Thursday, March 11, 2010

On Anonymity

If you visit the reference desk at the Lake Villa District Library, where I’m often unreasonably proud to be the director, you’ll find a plastic stand that holds the business cards for twelve of the staff members, including me.

A few are for department heads who might be out of the building, but most of them are for reference department members, both librarians and paraprofessionals. They have our staff members’ full names.

This isn’t a very common practice in public libraries. In many cases, if you see business cards at all they will only have first names on them.

The reason is fear. Fear of the occasional unbalanced person who uses the library and who might want to contact a staff member outside the library … if only he/she had a name to look up in the phone book.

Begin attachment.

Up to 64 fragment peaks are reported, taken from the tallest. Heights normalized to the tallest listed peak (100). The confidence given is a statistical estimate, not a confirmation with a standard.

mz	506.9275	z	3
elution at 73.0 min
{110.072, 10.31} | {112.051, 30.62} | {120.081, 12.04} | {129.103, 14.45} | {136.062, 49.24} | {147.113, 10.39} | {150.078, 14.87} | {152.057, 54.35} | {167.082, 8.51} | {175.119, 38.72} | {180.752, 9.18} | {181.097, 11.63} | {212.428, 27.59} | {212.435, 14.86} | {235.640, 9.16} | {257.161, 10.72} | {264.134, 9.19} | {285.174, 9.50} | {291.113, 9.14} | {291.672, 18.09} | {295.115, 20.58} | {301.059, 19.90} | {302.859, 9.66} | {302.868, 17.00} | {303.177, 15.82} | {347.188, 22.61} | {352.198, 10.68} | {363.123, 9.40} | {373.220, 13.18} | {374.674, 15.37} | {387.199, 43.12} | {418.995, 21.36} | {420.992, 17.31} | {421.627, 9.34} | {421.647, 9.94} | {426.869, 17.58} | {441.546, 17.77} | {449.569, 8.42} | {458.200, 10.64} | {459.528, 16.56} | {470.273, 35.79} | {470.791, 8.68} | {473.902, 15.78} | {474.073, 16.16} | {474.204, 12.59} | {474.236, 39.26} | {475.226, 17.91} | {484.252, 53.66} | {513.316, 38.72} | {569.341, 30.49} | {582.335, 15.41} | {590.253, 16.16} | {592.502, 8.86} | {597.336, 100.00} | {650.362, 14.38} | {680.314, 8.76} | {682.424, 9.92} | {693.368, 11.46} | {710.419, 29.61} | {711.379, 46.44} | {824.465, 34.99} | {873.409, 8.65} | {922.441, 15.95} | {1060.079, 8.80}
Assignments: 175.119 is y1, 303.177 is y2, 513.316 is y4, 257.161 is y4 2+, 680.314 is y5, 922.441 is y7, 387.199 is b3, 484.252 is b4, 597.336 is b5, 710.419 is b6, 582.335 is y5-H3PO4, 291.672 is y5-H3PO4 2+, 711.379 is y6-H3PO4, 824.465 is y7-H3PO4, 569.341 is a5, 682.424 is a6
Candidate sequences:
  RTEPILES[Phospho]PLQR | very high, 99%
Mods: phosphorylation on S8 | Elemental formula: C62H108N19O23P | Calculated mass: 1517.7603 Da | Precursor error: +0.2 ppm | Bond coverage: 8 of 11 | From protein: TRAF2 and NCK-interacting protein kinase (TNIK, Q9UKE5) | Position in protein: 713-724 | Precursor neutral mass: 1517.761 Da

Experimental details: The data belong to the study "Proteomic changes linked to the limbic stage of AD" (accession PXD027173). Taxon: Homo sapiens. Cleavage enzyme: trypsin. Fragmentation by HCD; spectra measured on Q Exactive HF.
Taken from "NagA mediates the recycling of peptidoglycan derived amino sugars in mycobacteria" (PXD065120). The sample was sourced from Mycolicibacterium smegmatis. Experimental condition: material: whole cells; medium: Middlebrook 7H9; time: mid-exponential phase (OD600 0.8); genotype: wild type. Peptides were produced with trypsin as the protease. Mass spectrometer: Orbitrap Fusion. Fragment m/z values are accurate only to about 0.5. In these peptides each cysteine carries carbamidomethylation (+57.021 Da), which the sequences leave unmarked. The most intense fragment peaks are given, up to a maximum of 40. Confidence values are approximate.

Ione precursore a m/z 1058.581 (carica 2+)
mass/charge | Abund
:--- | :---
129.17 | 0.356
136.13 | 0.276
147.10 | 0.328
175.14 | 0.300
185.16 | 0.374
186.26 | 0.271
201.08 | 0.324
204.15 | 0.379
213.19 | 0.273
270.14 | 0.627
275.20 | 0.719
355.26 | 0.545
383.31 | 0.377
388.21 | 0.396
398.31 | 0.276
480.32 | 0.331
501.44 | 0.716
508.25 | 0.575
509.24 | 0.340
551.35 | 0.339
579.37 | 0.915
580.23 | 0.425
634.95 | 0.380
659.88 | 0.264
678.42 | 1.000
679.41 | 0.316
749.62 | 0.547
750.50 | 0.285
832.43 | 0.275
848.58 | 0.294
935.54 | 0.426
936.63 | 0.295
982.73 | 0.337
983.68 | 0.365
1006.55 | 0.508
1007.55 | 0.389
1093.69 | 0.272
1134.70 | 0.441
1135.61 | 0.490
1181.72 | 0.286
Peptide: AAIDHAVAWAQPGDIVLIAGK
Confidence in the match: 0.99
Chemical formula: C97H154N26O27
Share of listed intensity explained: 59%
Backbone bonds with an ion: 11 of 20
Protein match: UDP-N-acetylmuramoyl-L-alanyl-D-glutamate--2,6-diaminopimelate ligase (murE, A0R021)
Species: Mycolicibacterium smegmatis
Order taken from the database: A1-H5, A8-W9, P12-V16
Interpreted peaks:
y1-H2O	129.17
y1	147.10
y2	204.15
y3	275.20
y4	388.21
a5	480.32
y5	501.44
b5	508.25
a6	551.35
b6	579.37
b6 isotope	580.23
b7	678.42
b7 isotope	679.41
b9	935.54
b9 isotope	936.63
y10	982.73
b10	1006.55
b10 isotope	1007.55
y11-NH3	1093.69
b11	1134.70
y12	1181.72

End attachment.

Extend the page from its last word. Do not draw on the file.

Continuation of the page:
There is indeed something to this. I’ve worked in an urban library. I know that the mental hospitals were emptied decades ago and that people who should be under some type of continuing care are walking the streets and into public libraries where odd behavior is generally tolerated.

But the desire to avoid confrontation has a solution, the police, and – from the point of view of library management – creates a great problem.

It de-professionalizes reference services.

Would you let “Doctor Jim” do your annual physical? Would “Attorney Jane” handle your will?

No. We do not want these people to be anonymous. We want to know who they are so they can be accountable for the work they do or the advice they give.

Professionals cannot be anonymous.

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